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Feb 11, 2006

Let Them Eat Crap


Article By Susan J. Douglas - Feb 06 2006 (82 reads)



Begin on the sixth floor, third room from the end, swathed in fluorescence: a 60-year-old woman was having two toes sawed off." So opened the New York Times' four-part series in early January, "Bad Blood," about the Type 2 diabetes epidemic in New York City. Type 2 diabetes is caused by excess weight, lack of exercise and poor diet, and is directly related to poverty.

The series reminded one that poverty has a map. Indeed, even if you did not read every word of "Bad Blood"--each story started on the front page and took up two full pages inside--eye-catching illustrations showed the dividing line between poverty and wealth (96th Street on the Upper East Side) and the fast food gauntlet on the main streets in Flushing, which pulls in recent Asian immigrants who pick up diabetes along with the burger and fries.

Diabetes is the leading cause of blindness and kidney failure in the country; it often leads to amputation. It's the sixth leading cause of death in the United States and costs us $132 billion a year. And it's preventable, save for the enormous financial interests involved in its preservation. "Bad Blood" brought together three American scandals--poverty, our morally bankrupt for-profit health care system and the practices of our nation's fast food joints.

Combined, they make up an illness-industrial complex, in which big players in the food industry, insurance industry and medical establishment profit wildly. But they need more raw materials to keep them going, more fodder for their assembly lines. Poor people of color are that fodder, and very few of the rest of America seems to care.

Remember the summer of 2002 when a lawyer filed suit against McDonald's and other fast food restaurants? His two teenage clients, one 5-foot-6 and 270 pounds, the other 4-feet-10 and 140 pounds, routinely ate fast food and were diabetic. He charged that McDonald's did not provide easy-to-understand nutritional information about its fast food, nor disclose that additives made its food less healthy than represented in its ads. The suit immediately became a laughingstock: how preposterous to hold McDonald's accountable for your own overeating! The National Restaurant Association, however, was far from amused.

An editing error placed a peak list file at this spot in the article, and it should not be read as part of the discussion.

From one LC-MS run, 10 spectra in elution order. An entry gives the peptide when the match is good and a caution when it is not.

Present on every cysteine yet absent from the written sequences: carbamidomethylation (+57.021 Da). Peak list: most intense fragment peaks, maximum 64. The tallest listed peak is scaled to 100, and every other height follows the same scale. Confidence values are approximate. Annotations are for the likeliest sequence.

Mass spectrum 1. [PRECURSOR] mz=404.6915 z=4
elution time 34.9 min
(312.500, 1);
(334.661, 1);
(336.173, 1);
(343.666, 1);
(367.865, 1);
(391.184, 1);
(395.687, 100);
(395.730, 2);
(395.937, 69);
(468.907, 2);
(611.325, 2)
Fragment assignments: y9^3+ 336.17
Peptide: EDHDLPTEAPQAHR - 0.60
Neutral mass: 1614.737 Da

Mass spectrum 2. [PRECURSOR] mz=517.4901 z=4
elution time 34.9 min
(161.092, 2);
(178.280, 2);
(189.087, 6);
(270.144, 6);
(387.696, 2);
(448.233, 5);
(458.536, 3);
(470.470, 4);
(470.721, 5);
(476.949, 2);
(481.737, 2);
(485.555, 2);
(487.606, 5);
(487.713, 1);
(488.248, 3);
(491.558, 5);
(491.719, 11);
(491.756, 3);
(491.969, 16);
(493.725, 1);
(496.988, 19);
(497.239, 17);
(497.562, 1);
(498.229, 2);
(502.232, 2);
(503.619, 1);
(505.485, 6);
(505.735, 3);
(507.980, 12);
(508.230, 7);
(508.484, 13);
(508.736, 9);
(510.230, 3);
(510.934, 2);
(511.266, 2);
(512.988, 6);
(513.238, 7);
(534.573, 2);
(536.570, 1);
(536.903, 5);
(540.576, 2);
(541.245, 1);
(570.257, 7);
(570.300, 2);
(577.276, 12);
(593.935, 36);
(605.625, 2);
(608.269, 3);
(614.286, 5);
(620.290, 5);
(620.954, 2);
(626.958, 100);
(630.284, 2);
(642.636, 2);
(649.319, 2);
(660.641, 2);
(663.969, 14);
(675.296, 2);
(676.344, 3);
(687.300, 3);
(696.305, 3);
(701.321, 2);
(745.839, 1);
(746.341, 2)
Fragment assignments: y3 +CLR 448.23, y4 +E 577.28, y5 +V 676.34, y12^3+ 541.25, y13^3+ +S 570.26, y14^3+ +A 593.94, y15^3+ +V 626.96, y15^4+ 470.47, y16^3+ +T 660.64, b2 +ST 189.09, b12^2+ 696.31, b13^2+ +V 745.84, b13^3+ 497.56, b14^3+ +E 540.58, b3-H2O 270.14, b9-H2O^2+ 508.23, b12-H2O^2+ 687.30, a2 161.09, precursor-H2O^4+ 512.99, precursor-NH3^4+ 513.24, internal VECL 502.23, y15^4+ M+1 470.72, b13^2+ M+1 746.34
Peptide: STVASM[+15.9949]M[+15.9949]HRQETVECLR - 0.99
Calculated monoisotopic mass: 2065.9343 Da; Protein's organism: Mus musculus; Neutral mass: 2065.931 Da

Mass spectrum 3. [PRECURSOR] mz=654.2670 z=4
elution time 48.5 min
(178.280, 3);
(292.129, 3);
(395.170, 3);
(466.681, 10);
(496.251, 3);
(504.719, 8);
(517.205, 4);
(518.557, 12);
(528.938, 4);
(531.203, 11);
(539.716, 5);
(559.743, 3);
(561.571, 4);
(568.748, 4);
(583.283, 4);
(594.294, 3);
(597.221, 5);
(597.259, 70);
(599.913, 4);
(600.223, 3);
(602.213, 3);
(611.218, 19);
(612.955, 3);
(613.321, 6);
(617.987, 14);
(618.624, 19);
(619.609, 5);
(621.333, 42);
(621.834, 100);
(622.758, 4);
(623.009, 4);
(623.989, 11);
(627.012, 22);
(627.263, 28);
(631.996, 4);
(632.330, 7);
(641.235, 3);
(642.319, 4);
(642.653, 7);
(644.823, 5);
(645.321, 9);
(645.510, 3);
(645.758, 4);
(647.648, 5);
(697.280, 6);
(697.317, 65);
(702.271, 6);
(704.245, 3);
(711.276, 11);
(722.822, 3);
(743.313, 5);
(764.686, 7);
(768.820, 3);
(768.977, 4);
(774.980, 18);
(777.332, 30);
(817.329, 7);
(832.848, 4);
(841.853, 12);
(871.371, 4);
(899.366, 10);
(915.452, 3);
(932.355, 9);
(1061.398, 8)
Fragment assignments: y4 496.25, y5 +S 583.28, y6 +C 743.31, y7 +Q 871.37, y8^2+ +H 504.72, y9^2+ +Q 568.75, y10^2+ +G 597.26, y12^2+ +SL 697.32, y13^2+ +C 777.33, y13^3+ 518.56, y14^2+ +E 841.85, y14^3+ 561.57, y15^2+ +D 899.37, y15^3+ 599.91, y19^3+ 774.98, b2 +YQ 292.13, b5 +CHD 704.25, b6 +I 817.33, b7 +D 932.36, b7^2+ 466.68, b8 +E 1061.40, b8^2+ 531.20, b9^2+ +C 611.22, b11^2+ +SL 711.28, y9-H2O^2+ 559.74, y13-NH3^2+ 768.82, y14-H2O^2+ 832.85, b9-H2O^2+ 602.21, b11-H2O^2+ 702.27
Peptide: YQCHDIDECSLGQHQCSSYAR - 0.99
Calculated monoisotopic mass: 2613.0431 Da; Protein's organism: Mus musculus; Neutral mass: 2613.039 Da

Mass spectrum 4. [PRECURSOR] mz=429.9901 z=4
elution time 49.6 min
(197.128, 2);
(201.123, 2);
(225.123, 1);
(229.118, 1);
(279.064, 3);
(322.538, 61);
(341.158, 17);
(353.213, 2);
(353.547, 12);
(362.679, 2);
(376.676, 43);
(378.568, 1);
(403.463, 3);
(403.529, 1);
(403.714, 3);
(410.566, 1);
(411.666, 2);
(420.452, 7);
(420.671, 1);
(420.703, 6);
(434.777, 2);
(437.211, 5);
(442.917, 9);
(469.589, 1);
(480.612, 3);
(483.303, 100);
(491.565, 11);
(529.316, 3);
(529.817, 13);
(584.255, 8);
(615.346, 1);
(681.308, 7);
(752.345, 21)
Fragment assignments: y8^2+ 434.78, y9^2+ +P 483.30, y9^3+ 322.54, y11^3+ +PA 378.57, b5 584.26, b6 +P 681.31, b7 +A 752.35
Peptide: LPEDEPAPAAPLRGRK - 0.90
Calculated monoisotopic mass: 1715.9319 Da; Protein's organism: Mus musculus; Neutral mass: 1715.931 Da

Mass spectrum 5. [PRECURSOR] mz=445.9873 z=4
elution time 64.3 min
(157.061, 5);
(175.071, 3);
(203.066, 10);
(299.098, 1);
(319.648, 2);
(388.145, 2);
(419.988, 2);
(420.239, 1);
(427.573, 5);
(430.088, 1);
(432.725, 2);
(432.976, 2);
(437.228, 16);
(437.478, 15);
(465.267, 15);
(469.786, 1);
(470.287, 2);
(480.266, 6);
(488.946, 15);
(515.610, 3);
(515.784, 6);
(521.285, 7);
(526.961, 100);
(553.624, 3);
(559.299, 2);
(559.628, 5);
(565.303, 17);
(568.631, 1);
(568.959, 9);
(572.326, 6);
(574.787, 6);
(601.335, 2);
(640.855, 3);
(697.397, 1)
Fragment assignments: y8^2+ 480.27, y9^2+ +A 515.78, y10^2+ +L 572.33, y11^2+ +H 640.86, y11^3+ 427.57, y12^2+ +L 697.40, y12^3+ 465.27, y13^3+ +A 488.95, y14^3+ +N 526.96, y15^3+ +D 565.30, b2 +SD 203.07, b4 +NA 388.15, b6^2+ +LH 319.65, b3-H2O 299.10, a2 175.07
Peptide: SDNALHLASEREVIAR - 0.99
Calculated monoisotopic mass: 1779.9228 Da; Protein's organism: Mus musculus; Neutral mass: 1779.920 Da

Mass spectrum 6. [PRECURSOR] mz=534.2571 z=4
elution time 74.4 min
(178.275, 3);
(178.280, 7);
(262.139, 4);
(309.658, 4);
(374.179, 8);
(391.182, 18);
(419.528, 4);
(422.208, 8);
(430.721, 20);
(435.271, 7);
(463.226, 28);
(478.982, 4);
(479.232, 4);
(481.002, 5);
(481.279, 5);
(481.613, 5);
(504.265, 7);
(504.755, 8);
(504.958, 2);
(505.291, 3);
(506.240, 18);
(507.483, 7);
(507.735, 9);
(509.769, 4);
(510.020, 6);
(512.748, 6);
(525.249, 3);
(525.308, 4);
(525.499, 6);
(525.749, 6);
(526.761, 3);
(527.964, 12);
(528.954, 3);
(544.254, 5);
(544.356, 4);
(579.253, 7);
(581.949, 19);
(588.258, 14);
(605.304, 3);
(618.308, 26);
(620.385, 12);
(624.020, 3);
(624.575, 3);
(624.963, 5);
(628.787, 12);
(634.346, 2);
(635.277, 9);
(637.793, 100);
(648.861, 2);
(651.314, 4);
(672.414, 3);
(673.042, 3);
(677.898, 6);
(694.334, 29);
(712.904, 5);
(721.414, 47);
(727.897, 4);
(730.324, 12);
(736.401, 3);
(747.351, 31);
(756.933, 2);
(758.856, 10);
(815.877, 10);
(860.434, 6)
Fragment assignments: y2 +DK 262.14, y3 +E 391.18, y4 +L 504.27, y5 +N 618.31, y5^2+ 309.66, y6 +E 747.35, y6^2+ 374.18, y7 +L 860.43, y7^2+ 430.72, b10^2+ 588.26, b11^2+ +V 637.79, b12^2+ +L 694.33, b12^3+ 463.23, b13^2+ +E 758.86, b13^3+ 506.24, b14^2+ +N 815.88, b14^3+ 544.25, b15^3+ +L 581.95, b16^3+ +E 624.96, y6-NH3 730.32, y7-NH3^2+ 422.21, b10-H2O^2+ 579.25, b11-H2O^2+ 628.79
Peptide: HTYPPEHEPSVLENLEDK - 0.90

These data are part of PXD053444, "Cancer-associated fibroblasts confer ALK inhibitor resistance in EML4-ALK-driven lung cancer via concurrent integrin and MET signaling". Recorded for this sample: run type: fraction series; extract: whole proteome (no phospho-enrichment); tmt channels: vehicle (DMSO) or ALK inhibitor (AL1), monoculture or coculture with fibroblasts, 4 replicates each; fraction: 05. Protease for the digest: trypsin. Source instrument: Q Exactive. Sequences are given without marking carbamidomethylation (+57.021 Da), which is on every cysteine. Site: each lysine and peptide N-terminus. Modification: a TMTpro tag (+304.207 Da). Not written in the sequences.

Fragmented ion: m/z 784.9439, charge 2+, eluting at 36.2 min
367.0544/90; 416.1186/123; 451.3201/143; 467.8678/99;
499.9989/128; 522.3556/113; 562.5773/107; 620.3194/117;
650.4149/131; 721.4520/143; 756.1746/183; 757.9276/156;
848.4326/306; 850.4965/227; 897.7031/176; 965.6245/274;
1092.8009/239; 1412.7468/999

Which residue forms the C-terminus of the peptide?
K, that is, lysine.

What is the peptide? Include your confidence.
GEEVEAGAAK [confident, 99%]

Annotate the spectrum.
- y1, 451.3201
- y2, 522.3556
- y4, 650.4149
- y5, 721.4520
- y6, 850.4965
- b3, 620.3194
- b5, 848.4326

The Times' main point is that Type 2 diabetes is an epidemic that promises to grow widely. But its consequences are seriously underappreciated because the disease's victims are disproportionately poor people of color. The Centers for Disease Control and Prevention project that one in three children--one in three!--born five years ago will become diabetic sometime in their lives. But this will be unequally distributed. The Times showed that below 96th Street on the Upper East Side, with a median income of $75,000 and a poverty rate of 6.2 percent, only 1 percent of the population has diabetes. Up in Spanish Harlem, where the median income is $20,000 and the poverty rate 38.2 percent, 16 percent have diabetes.

There's just something about this that seems, well, like a business plan. Budget cuts have simultaneously forced schools to eliminate P.E. classes and make up for lost revenue by installing Coke and candy machines in the halls. The food industry spends $10 billion a year marketing foods to kids, and we're not talking carrots and celery. Clustered in poor neighborhoods, fast food joints continue to hawk 64 oz. sodas and items like Burger King's Enormous Omelet Sandwich (730 calories, 47 grams of fat). Once poor folk are fattened for the kill, the insurance companies step in. According to the Times, health care providers make a profit when they amputate a limb or provide a prosthetic, but lose money if they seek to prevent blindness or provide nutritional advice.

Because this sickening cycle is only the result of individual (not industrial) greed, in October the House of Representatives passed, by a 306-120 vote, the "Personal Responsibility in Food Consumption Act" (a.k.a., the "cheeseburger bill"), which would protect the food industry from obesity-related lawsuits. Kentucky Republican Mitch McConnell's companion "Commonsense Consumption Act," awaits action in the Senate. Already 20 states have enacted their own versions of "commonsense consumption" laws. Guess who wrote them? Lobbyists for the food industry.

According to Melanie Warner, writing in the Times' business pages, the National Restaurant Association, with headquarters in Washington and 50 state organizations, has led the individual responsibility campaign, dispatching restaurant owners and food executives to the statehouses and Congress. In the last two congressional elections, the food and restaurant industry gave a total of $5.5 million to politicians in the 20 states that have passed laws shielding companies from obesity liability.

The illness-industrial complex is betting that they will get away with this. That's what the tobacco companies thought too.

Susan J. Douglas is a professor of communications at the University of Michigan and author of The Mommy Myth: The Idealization of Motherhood and How it Has Undermined Women.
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Posted: Feb 11, 2006 10:20am

 

 
 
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